Big Game Hunting Is Also Big Business for Wealthy Few
An American dentist’s recent killing of a lion named Cecil in Zimbabwe sparked public outrage, but it largely obscured the fact that big game hunting is also a big business in which animals are regularly pursued.
Several hunting outfits in the United States help organize safari hunts in countries like South Africa and Zimbabwe, where licensed hunting is legal. These safari hunts cater to a small but wealthy clientele of big-game hunters, who bring back more than 400 lion trophies — heads and furs — into the United States each year, according to the Humane Society, a conservation group. More than 750 elephants meet a similar fate.
Big-game hunters operate in a separate world from weekend deer hunters in the United States. Plane tickets, specialized gear and weapons, safari guides and astronomical hunting fees determined by what kind of animal you want to kill – a lion costs more than $50,000, experts say – keep the pastime out of reach for most hunters.
“Typically they are fairly wealthy individuals,” said Steve West, a well-known hunting advocate who appears on a reality show on the Outdoor Channel and runs a tourism company that plans hunts. “You’re going to get a far more elite kind of person who books the average trip than in the U.S.”
Commercial trophy hunting is allowed in more than a dozen African countries, with most hunts taking place in South Africa, Tanzania, Botswana and Zimbabwe. Americans make up around 60 percent of big-game hunters active on the continent, activists say.
Mr. West’s company is one of many that help American hunters plan trips overseas — offering everything from advice on weapons to guidance on what to expect once you’re out in the wild.
Mr. West has been on “hundreds” of hunts, he said, including more than two dozen trips that have taken him overseas, where he has trekked with the Kalahari bushmen in Namibia and hiked in Argentina. (Mr. West’s TV program shows him as he kills an animal and then poses by the corpse.)
Big game hunters, he said, whether they kill anything or not, are first and foremost world travelers with a sense of adventure.
“Some of the trips that I remember more than any others are the ones where we didn’t get anything, but had big adventures,” he said. Argentina is a particular favorite. “I just fell in love with their culture,” he added.
Mr. West sets up as many as 50 overseas hunts a year for well-heeled travelers, many of them in Africa. He said that his clients are financially savvy and have a deep commitment to nature and wildlife.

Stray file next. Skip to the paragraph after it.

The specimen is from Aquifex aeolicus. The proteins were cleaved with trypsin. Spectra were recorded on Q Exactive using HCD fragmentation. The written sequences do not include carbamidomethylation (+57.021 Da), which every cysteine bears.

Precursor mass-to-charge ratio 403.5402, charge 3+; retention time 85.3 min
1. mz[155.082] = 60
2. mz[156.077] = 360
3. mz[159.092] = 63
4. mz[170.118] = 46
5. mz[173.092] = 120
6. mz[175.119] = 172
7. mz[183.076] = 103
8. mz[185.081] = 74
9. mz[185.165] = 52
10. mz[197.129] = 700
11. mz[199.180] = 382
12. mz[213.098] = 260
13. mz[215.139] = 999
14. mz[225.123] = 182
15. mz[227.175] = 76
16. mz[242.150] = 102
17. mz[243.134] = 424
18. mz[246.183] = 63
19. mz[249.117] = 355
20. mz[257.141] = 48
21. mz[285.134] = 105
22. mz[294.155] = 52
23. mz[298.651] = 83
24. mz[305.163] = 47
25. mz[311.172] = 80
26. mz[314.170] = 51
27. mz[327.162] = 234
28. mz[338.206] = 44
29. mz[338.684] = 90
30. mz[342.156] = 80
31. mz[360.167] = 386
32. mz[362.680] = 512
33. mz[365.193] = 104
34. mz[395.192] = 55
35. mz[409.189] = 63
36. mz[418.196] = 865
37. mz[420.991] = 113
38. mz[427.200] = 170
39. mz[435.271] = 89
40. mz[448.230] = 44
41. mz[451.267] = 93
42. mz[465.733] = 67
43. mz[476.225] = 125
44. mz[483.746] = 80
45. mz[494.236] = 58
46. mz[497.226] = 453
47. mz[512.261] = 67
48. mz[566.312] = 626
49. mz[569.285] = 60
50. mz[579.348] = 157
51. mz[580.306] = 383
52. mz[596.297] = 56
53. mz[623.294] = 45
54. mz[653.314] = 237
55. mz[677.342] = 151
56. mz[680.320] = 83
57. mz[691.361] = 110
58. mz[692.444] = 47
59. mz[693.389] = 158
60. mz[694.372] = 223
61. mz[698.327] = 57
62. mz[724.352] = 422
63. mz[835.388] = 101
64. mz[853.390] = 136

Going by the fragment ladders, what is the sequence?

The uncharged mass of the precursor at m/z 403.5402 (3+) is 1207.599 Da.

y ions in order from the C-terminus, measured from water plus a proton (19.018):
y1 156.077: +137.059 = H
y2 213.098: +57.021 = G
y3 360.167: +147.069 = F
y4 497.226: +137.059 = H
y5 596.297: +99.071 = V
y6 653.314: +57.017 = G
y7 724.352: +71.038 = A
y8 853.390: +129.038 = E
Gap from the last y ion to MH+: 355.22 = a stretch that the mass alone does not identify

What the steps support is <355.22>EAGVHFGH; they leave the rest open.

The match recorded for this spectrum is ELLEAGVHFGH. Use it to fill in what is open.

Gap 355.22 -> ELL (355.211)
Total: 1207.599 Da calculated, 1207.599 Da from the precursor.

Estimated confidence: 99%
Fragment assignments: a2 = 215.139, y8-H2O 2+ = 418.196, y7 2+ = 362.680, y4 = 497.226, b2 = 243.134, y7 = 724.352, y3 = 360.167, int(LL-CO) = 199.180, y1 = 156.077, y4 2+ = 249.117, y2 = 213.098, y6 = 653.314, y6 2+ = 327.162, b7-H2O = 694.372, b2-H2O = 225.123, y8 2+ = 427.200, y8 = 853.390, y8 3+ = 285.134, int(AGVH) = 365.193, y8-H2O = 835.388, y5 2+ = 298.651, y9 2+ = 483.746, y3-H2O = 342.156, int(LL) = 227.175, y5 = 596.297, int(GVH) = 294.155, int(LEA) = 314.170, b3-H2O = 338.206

“These are salt-of-the-earth people,” he said. “They may be wealthy, but people who hunt consider themselves conservationists.”
Sabrina Corgatelli, an American hunter who was attacked on social media last week after she posted pictures of herself posing with a giraffe, a wildebeest and other animals she shot and killed on a legal hunt in South Africa, echoed that sentiment in an interview on the “Today” show.
“Everybody just thinks we’re coldhearted killers, and it’s not that,” she said. “There is a connection with the animal, and just because we hunt them doesn’t mean we don’t have a respect for them.”
At the end of the day, Mr. West argues, hunters are realists who understand that an exotic or endangered animal is more likely to be protected from extinction if they are assigned a financial value.
African trophy hunting may be an expensive hobby that only a few can afford, but it is true that it is also a big business. In an op-ed piece written in 2011 that appeared in The Daily Caller, a conservative website, Larry Rudolph, then president of Safari Club International, and Joseph Hosmer, president of the Safari Club International Foundation, argued that hunting was “good for Africa’s lions.” And, they said, humans benefited, too.
非洲战利品狩猎可能是一项只有少数人才能负担的昂贵爱好，但它确实也是一项很大的产业。2011年，在自然资源保护网站“每日呼唤者”(The Daily Caller)上发表的一篇专栏文章里，国际游猎俱乐部(Safari Club International)当时的主席拉里·鲁道夫(Larry Rudolph)与国际游猎俱乐部基金会(Safari Club International Foundation)的主席约瑟夫·霍斯默(Joseph Hosmer)说，狩猎“对非洲的狮子有益”。他们说，也对人类有利。
“Revenues from hunting generate $200 million annually in remote rural areas of Africa,” they wrote. Much of that money goes to pay for park rangers and other forms of wildlife management that is a boon to the animals, they argued. “This revenue gives wildlife value, and humans protect the revenue by protecting the wildlife.”
On Friday, the governments of South Africa and Namibia endorsed that view. Both countries condemned the recent decision by Delta Air Lines, United Airlines and other carriers to ban hunting trophies. They said this would hurt the hunting business and deprive their countries of money for wildlife management and community development.
星期五，南非与纳米比亚政府对这一观点表示赞同。两国都谴责达美航空公司(Delta Air Lines)、美国联合航空公司(United Airlines)等公司禁运狩猎战利品的规定。两国政府说，这会破坏狩猎产业，剥夺了两国用于野生动物管理及社区发展的经费。
That is an argument that opponents of hunting, like the Humane Society, reject.
Instead, anti-hunting activists argue for the benefits of other forms of tourism. The local economy in rural Namibia, for example, may be better served by busloads of tourists toting cameras instead of rifles.
“Tourism based on living animals brings in far more money than hunting does,” said Teresa Telecky, a wildlife expert at the Humane Society and a critic of trophy hunting. “There are far more people coming to Africa for tourism than for trophy hunting, and that provides people with real livelihoods — working in restaurants, hotels, the tourism industry — and that is far more important than this theory that hunting revenue will trickle down to normal people.”